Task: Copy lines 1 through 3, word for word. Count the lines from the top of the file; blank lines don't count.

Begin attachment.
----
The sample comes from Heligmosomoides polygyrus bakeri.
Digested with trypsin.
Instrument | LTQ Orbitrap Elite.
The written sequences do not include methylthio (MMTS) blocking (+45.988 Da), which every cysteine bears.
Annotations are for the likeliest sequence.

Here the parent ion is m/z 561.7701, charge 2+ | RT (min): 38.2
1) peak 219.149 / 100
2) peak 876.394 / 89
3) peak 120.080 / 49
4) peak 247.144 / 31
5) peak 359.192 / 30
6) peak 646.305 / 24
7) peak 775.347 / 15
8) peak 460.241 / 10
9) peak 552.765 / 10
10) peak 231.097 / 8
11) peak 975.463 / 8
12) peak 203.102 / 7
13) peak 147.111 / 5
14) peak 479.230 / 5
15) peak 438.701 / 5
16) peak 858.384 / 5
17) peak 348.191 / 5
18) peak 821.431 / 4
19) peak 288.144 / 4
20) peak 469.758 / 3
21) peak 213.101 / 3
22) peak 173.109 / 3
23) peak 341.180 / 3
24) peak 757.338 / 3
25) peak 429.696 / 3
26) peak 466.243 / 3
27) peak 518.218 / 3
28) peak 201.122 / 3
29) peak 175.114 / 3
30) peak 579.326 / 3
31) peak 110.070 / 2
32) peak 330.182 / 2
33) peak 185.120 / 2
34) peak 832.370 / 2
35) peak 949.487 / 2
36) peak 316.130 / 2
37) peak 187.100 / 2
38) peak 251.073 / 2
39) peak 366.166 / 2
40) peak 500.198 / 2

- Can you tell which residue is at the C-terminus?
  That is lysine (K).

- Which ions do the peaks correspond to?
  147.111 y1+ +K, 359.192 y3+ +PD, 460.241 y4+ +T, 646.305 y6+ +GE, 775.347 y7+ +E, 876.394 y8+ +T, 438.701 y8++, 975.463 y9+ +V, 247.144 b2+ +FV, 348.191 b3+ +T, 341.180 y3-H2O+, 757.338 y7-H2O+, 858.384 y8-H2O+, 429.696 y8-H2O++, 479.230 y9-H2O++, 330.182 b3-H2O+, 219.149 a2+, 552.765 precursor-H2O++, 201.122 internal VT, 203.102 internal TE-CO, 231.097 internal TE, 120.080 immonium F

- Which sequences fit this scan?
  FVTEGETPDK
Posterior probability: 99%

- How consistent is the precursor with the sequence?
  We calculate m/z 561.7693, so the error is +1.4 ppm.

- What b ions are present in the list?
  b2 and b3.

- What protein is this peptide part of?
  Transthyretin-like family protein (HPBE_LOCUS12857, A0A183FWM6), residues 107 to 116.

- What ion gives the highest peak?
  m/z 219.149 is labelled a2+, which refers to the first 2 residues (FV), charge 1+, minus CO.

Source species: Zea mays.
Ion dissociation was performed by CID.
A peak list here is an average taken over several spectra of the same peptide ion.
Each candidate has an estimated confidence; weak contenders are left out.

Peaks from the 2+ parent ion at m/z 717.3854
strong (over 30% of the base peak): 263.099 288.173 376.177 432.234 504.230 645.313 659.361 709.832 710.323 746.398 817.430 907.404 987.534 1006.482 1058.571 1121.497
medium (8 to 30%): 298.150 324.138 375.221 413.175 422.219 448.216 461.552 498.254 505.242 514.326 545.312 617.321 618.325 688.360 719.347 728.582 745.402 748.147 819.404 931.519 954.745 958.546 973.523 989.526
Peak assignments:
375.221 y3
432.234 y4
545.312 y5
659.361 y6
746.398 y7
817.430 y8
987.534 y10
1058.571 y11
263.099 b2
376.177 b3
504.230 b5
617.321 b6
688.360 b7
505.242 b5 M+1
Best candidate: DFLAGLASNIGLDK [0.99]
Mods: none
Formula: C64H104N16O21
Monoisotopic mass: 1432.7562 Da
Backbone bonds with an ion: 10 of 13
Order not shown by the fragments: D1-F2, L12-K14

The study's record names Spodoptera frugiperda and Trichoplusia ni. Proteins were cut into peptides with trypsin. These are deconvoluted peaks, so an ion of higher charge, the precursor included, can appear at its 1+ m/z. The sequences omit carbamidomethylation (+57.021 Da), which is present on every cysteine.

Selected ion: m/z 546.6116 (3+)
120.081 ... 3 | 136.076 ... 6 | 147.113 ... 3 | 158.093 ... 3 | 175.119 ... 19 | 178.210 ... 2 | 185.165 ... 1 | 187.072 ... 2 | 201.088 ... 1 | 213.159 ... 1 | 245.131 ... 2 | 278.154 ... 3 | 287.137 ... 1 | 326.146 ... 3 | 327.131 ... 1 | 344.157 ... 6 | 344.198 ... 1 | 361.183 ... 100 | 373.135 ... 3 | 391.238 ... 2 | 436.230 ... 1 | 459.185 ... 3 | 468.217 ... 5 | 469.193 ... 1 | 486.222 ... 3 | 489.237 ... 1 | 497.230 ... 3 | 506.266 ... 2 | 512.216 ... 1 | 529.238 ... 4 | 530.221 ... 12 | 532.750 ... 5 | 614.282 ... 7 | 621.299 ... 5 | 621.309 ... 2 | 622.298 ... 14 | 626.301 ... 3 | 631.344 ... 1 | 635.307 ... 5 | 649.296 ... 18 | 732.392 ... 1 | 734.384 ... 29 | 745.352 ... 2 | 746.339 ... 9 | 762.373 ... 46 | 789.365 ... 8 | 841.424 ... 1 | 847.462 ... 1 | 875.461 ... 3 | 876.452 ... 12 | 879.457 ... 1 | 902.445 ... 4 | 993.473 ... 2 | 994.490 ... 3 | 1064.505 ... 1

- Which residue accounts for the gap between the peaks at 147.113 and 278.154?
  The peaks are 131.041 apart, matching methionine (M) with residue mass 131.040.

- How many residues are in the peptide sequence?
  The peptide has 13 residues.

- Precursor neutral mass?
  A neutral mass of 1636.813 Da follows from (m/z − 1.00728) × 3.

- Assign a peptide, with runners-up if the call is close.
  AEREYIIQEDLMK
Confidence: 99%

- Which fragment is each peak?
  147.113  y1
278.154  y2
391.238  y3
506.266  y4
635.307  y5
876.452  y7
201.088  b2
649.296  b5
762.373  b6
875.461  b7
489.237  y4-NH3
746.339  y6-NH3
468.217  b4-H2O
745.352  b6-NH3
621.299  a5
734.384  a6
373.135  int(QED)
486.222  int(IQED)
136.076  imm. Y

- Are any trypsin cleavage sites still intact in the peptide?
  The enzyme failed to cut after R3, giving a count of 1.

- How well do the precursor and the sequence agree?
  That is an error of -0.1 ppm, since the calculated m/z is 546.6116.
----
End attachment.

The sample comes from Heligmosomoides polygyrus bakeri.
Digested with trypsin.
Instrument | LTQ Orbitrap Elite.